A technique involving the combination of adenosine perfusion CT imaging and cardiac CT angiography adds incremental value in the detection of obstructive coronary artery disease (CAD) for high-risk individuals, according to the results of a study published in the February issue of Radiology.
Jose Rocha-Filho, MD, of the department of radiology at Massachusetts General Hospital in Boston, and colleagues separated their study into two parts. The first portion sought to determine if a dual-source protocol involving CT evaluated stress-induced perfusion and cardiac CT angiography--together in one exam--was a feasible option, while the second segment assessed the incremental value of perfusion imaging over cardiac CT angiography in the detection of CAD.
The HIPAA-compliant study recruited 35 patients, all of whom were considered to be high risk for CAD. All patients enrolled in the study first underwent a retrospective electrocardiographically gated (helical) adenosine stress CT perfusion imaging, followed by prospectively electrocardiographically gated (axial) rest myocardial CT perfusion imaging.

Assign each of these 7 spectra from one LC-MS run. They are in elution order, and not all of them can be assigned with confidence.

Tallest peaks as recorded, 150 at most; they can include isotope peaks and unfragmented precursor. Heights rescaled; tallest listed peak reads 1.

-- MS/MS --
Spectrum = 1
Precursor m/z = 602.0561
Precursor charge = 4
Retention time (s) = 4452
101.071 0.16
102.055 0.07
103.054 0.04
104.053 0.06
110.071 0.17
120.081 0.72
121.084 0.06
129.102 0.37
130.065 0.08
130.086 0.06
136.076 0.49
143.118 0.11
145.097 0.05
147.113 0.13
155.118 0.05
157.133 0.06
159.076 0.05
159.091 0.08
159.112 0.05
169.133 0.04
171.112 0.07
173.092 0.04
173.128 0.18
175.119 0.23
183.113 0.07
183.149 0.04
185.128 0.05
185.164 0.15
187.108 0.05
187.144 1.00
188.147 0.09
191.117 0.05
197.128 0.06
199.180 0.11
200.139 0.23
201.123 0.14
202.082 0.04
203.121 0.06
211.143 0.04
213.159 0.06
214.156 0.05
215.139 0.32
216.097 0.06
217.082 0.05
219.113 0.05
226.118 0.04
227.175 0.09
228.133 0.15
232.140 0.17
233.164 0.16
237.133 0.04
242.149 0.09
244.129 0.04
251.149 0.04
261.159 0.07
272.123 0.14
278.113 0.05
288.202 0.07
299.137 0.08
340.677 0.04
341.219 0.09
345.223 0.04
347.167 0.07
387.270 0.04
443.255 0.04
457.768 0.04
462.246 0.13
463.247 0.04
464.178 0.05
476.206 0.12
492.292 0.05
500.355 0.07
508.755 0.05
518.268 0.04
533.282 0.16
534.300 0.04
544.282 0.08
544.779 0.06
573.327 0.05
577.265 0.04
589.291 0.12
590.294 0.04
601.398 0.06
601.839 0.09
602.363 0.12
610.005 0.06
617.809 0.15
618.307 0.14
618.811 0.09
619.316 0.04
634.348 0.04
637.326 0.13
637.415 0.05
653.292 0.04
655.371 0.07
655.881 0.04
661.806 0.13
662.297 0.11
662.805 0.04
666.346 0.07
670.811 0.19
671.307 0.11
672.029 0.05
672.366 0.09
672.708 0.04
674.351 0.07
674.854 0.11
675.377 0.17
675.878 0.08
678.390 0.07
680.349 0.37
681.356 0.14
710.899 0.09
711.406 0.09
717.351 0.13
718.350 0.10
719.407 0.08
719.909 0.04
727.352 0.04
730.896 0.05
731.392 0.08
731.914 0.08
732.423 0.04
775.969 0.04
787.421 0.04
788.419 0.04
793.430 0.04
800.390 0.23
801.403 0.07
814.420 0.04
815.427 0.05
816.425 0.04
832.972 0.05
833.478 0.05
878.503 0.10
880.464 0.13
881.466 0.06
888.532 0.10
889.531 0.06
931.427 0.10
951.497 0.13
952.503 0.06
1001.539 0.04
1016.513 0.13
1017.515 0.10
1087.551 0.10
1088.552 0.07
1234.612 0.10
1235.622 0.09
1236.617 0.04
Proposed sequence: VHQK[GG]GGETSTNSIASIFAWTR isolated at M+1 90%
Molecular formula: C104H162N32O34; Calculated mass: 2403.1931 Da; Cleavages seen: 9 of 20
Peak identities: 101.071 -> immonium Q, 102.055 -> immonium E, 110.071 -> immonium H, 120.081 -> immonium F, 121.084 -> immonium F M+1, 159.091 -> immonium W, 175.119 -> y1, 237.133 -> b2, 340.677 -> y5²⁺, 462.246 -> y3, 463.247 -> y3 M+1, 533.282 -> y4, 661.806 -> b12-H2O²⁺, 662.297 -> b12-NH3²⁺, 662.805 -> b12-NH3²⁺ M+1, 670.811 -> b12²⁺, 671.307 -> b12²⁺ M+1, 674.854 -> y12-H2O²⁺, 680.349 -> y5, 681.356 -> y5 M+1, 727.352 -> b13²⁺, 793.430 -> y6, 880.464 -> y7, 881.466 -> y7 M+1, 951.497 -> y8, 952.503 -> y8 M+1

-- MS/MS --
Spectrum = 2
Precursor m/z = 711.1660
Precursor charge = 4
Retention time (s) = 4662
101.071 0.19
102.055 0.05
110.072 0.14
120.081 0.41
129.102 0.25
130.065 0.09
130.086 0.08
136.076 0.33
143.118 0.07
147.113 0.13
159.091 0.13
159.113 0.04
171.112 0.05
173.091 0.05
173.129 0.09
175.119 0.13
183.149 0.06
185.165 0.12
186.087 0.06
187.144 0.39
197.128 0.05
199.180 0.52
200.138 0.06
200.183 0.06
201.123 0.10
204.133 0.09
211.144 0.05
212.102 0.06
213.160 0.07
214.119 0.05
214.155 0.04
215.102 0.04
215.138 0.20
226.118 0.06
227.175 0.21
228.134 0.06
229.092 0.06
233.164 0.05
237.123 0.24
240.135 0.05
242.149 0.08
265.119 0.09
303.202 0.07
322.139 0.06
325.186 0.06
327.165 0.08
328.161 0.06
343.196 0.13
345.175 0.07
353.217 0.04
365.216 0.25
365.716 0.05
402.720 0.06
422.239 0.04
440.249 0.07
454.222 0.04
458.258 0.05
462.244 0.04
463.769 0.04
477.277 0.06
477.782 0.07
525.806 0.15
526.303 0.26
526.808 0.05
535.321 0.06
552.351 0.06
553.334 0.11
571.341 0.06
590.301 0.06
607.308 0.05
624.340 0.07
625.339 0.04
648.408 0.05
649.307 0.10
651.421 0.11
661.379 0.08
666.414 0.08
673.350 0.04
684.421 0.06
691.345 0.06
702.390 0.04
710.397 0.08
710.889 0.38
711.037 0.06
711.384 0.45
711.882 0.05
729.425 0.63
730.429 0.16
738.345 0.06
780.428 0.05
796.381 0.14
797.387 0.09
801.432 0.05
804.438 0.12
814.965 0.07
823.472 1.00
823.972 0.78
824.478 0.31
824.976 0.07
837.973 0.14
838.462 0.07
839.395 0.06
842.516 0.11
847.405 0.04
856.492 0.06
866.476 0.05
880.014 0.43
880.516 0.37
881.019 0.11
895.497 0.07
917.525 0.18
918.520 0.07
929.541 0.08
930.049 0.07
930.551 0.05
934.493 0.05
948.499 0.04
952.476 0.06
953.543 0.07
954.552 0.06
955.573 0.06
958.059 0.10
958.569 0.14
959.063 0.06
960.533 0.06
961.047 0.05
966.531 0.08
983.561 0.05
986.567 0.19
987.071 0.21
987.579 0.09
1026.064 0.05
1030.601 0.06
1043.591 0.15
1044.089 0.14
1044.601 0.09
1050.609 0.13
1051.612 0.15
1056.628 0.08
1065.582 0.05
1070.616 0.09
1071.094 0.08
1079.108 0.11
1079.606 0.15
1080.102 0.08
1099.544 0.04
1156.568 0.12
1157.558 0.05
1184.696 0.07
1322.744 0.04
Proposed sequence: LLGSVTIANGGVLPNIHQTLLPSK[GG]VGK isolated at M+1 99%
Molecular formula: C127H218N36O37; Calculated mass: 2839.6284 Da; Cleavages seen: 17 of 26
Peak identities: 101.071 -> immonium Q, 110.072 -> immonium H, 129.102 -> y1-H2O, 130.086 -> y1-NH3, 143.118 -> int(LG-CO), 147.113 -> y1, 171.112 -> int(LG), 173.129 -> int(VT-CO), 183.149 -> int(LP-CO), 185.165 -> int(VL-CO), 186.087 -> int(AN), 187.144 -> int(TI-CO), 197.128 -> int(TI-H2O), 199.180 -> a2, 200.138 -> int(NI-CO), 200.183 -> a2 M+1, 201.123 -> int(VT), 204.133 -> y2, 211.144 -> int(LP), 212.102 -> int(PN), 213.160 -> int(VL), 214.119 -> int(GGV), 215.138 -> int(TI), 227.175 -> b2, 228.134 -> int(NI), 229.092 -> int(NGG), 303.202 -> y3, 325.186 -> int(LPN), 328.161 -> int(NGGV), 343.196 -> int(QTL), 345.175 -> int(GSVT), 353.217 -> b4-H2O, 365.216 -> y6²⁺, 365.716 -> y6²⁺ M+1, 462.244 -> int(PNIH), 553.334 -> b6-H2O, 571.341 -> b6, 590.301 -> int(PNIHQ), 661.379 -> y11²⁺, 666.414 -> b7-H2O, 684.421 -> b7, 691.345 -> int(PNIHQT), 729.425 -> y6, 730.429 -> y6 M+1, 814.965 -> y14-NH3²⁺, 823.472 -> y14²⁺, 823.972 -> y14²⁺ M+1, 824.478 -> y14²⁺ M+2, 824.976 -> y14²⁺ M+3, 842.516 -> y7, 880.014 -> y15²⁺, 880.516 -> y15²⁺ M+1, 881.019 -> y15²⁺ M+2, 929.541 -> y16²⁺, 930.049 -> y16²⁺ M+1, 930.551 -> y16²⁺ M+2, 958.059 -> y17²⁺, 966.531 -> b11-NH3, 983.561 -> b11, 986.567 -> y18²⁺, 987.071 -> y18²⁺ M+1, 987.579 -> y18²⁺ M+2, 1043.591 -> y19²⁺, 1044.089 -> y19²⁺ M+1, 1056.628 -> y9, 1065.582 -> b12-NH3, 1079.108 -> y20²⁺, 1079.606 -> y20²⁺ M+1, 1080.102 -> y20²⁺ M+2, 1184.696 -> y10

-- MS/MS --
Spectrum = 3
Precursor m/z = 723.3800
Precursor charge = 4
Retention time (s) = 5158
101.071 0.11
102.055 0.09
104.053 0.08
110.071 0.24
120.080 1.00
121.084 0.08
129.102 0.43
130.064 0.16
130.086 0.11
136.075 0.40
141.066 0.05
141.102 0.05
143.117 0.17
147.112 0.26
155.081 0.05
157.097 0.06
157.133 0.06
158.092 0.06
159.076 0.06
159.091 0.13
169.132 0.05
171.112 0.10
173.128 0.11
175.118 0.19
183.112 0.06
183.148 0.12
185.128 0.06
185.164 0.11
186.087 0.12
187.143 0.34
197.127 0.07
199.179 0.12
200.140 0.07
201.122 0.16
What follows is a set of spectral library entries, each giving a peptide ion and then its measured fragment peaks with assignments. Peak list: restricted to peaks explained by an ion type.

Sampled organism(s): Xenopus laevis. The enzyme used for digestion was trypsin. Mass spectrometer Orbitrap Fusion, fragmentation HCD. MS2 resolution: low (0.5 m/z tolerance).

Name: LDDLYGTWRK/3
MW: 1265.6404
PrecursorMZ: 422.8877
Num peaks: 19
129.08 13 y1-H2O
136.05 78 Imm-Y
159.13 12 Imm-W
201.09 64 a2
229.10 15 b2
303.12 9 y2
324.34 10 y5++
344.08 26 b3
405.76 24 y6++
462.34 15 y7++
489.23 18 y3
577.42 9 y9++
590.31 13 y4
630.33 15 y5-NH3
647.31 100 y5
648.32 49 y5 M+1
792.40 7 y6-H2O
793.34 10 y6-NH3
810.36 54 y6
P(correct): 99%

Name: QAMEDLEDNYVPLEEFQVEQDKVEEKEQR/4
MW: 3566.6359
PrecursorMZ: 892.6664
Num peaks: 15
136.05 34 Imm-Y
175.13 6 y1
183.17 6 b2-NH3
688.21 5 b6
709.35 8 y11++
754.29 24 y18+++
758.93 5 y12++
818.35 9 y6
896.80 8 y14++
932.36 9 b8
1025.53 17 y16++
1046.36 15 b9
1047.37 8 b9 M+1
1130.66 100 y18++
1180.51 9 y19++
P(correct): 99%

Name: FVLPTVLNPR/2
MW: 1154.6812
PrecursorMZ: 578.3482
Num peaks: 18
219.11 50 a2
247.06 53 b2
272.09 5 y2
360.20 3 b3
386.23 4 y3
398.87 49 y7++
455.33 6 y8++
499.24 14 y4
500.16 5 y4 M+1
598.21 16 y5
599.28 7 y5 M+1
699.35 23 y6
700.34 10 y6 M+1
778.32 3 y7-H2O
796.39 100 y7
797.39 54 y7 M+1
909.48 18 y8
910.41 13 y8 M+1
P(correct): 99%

The researchers analyzed the patients in three steps:
- Coronary arterial stenoses were scored for severity and reader confidence by cardiac CT angiography;
- Myocardial perfusion defects were also identified and scored for severity and reversibility by CT perfusion imaging; and
- Coronary stenosis severity was reclassified according to perfusion findings from combined cardiac CT angiography and CT perfusion imaging.
In addition, Rocha-Filho and colleagues also calculated the sensitivity, specificity, negative predictive value (NPV) and positive predictive value (PPV) of cardiac CT angiography before and after CT perfusion analysis.
According to the authors, each parameter of diagnostic accuracy was increased after the addition of CT perfusion analysis, noting a sensitivity increase from 83 percent to 91 percent, as well as an increase in specificity from 71 percent to 91 percent.
Both PPV and NPV were also found to have increased following the addition of myocardial stress perfusion CT, from 66 percent to 86 percent for PPV and from 87 percent to 93 percent for NPV.
The authors wrote that they found the combination protocol to be feasible for the assessment of myocardial perfusion and coronary anatomy with acceptable contrast material and radiation doses and that the addition of myocardial stress perfusion CT improved diagnostic accuracy.
Specifically, the researchers concluded that the technique may be particularly useful in assessing the need for invasive angiography and revascularization.